Friday, January 2, 2015

Change in tactics; the Anarchist evolving strategies in the era of social media

If you recall the protests in Ferguson, MO and New York City you'll remember the people with cameras running through the crowds. The cameras were either handheld filming the action or sometimes the camera was mounted on the body somewhere, like the forehead with a strap. Other times the cameras were hidden in bags or under a scarf. These videos, within minutes, were broadcast to the entire world using social media sites. Those filming with cameras and posting the videos are called "Streamers".

Initially, the purpose of the 'Streamers' was to get police abuses on video to further incite even more violence. Initially some of these videos did just that. But then an unexpected thing happened. Many of these videos became evidence for the police to charge protesters with crimes. Oooops. 

In the excitement of the moment, some 'Streamers' were yelling out peoples names, identifying the protest leaders, giving away tactical information, and capturing images of people engaged in illegal activity. 

Streamers used to be really cool, and now suddenly they're not cool at all. You can read all about this in the Anarchist News. From the article titled, Live Streamers Make Great Informants:
A common issue with Streamers is their display of entitlement, often citing the value of bringing the movement to the people. But Streamers have a hard time admitting that the police find their work more valuable then [sic] demonstrators.

In a world of voyeurism and exhibitionists, Streamers often get carried away, interpreting their role as being a narrator for the movement. They often film people without their consent, placing more value in presenting to their viewership, then protecting the group that is already taking risks by just getting out into the street to protest.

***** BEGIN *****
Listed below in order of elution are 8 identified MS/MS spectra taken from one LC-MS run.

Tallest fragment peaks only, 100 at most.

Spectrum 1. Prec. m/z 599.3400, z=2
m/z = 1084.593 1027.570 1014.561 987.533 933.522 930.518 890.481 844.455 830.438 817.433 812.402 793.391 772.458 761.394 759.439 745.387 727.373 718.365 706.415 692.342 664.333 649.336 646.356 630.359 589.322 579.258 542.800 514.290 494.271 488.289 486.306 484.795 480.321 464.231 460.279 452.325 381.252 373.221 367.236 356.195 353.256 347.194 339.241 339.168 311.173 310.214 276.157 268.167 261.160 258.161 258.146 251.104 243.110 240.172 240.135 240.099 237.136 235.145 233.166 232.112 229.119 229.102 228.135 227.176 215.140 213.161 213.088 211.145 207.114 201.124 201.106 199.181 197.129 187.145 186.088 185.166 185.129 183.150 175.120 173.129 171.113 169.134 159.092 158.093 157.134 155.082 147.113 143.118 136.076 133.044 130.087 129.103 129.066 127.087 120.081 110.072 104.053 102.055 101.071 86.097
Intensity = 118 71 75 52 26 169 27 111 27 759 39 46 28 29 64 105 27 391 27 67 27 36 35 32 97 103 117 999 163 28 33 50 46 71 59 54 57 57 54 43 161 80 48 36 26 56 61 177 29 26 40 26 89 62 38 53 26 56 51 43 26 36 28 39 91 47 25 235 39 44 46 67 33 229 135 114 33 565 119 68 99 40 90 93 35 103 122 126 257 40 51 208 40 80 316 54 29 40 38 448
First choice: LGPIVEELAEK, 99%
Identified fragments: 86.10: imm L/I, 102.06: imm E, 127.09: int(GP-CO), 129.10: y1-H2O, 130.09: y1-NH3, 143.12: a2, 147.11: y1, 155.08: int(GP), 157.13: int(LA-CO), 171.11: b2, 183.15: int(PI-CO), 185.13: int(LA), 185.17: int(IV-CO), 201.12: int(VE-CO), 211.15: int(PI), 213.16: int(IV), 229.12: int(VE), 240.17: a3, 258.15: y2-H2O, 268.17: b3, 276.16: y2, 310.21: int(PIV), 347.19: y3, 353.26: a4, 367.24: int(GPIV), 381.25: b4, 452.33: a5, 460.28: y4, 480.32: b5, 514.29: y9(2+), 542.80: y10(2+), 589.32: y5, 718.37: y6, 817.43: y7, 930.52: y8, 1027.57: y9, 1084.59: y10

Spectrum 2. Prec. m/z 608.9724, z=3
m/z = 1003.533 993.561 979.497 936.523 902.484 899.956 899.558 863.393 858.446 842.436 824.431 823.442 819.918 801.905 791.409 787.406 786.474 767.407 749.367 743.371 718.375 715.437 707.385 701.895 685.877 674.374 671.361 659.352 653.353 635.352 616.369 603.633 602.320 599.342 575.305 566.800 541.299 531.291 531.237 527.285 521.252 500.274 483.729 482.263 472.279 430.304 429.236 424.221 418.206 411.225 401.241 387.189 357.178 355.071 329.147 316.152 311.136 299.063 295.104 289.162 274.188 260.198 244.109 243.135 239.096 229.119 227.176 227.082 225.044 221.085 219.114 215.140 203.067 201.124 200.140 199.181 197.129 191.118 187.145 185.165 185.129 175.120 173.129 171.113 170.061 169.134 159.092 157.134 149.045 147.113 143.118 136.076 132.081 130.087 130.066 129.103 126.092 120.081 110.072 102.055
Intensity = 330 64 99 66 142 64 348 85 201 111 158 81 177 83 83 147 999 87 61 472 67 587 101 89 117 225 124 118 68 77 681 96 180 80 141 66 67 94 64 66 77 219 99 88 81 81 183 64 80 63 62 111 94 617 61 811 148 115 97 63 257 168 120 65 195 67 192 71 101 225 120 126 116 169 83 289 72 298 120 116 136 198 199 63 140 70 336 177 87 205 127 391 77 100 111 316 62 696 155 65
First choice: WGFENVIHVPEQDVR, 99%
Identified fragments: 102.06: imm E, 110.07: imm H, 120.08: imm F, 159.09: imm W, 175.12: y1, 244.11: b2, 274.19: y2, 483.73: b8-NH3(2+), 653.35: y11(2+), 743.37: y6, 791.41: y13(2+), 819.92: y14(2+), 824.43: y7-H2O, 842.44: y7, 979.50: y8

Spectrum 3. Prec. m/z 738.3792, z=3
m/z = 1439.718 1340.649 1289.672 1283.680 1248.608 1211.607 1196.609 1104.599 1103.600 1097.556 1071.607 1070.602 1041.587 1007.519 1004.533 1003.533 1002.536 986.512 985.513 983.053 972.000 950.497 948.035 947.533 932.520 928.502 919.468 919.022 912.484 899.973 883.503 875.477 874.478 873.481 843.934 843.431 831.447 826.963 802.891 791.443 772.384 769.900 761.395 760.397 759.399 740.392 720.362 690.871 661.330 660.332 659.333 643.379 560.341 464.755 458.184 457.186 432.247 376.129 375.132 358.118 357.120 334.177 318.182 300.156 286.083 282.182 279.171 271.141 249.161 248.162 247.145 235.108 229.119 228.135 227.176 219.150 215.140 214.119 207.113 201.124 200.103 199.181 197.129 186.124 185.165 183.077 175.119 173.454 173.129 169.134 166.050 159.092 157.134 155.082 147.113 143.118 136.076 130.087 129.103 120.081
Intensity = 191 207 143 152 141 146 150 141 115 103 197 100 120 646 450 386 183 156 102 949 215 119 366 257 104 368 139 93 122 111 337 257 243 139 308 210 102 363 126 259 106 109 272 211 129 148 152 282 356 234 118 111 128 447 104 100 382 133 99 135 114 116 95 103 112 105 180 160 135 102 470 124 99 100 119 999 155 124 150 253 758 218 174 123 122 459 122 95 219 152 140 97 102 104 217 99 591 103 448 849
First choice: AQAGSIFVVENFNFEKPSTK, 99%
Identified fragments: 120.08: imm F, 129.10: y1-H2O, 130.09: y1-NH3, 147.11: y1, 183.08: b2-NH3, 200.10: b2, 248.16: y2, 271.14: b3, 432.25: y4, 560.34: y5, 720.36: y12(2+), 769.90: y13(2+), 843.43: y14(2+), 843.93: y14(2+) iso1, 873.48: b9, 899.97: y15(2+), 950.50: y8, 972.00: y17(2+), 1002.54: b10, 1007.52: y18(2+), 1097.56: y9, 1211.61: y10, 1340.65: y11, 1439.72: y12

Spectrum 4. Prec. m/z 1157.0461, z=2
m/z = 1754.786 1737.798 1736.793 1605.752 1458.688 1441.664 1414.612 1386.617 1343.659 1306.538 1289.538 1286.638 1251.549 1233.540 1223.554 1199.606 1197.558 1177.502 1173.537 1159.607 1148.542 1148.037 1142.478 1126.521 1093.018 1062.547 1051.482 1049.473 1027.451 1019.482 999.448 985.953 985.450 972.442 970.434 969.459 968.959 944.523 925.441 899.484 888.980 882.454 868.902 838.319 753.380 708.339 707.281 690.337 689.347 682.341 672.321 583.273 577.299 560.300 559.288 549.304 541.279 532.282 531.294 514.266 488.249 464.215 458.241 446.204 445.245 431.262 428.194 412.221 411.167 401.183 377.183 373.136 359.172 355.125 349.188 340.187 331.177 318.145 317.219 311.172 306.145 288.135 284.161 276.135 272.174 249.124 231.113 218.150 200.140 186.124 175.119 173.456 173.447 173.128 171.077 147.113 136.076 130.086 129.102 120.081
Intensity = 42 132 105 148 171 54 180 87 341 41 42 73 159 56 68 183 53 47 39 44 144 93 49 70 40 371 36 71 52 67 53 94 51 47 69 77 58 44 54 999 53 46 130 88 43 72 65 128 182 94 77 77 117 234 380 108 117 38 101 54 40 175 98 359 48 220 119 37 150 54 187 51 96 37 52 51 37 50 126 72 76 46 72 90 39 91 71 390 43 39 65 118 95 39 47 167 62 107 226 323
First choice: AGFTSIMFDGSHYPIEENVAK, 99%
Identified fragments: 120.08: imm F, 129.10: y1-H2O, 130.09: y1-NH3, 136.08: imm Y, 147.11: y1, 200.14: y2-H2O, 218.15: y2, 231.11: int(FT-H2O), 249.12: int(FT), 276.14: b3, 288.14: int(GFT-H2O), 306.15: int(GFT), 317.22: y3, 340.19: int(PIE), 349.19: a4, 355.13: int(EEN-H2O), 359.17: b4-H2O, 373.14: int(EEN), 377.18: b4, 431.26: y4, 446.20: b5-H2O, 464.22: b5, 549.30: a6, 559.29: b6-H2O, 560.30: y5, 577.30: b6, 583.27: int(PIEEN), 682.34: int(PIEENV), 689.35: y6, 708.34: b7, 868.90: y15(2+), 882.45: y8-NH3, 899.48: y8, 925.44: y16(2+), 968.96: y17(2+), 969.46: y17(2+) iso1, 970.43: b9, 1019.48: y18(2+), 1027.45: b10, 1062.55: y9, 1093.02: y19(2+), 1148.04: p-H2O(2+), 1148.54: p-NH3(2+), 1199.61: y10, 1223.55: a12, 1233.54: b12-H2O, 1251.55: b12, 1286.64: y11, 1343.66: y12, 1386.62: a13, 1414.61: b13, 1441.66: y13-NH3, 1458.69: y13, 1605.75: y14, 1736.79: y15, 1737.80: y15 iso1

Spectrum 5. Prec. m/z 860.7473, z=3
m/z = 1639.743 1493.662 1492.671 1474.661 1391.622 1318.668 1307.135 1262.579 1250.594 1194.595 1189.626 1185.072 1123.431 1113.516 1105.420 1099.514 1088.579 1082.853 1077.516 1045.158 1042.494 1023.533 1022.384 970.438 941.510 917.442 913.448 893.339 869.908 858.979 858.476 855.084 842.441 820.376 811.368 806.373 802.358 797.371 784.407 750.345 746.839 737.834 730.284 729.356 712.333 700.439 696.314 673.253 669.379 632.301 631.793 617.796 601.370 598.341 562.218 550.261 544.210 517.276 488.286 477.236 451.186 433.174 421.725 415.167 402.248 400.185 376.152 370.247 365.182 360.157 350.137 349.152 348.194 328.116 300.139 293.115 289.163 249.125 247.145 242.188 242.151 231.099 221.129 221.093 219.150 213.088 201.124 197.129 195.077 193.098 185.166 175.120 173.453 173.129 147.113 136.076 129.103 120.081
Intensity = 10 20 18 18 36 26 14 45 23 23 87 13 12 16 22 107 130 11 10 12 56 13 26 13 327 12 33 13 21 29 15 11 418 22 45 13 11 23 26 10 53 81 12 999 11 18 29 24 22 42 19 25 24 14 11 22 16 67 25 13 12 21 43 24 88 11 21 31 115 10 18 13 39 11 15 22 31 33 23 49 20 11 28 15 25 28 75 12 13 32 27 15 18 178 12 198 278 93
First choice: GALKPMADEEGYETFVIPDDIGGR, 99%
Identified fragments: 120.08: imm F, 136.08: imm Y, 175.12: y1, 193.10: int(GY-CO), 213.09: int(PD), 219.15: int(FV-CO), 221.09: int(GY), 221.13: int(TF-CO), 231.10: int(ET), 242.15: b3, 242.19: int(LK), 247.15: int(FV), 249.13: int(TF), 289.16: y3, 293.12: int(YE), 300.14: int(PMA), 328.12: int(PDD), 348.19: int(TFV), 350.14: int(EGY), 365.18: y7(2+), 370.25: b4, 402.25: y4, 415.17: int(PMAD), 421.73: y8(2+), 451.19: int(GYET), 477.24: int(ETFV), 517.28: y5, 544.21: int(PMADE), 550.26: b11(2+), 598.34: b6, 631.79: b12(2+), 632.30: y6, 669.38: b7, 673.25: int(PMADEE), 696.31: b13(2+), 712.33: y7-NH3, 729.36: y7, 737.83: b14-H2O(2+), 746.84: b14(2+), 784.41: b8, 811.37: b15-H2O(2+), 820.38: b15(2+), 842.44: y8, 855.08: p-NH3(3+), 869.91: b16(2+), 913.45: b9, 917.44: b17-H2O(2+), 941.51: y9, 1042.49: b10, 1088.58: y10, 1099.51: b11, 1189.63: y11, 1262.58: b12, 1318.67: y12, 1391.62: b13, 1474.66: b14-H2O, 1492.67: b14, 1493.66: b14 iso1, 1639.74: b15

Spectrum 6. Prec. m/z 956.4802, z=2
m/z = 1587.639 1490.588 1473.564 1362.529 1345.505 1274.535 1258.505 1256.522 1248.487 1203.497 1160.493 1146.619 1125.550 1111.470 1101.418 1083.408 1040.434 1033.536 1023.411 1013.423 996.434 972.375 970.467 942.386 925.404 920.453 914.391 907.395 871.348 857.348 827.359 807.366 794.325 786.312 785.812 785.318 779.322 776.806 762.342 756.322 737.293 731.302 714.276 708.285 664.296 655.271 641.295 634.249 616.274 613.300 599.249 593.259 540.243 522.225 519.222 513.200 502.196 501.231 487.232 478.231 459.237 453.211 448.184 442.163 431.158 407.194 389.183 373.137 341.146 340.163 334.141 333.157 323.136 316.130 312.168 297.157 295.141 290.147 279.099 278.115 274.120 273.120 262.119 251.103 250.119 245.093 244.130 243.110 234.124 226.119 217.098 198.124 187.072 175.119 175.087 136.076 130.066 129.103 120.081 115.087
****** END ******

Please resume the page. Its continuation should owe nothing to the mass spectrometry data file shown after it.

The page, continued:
Believe it or not, the Anarchists want the Streamers to follow a long list of rules called, " 'Good' Livestream Tactics" and they have a list of "Very Poor Streamer Etiquette". Here are some examples of poor Streamer etiquette:
-Calling People out by Name on Streams.
-Filming Peoples’ Identities on Streams
-Narrating your Interpretation of what Kind of Action is Taking Place
-Streamers often divulge personal opinions rather than facts when narrating about actions. Are you prepared to be a witness for law enforcement in the future?
-Filming Direct Actions
When you read the article about 'Streamers' note the long lists. Aren't people attracted to the Anarchist philosophy to get away from the oppression of the "list makers"? And then there is "etiquette". Since when do the Anarchists want some vague, broad societal construct to determine their behavior? Maybe the Anarchist lifestyle isn't what it's cracked up to be. There's a lot of rule makin' going on here if you know what I mean. Lastly, were these rules codified using the horizontal decision-making method?

Also, for a group that considers itself "non-conformist" it seems more than odd that there is such inner-rigidity in thought, action and dress amongst those that "identify" with the group.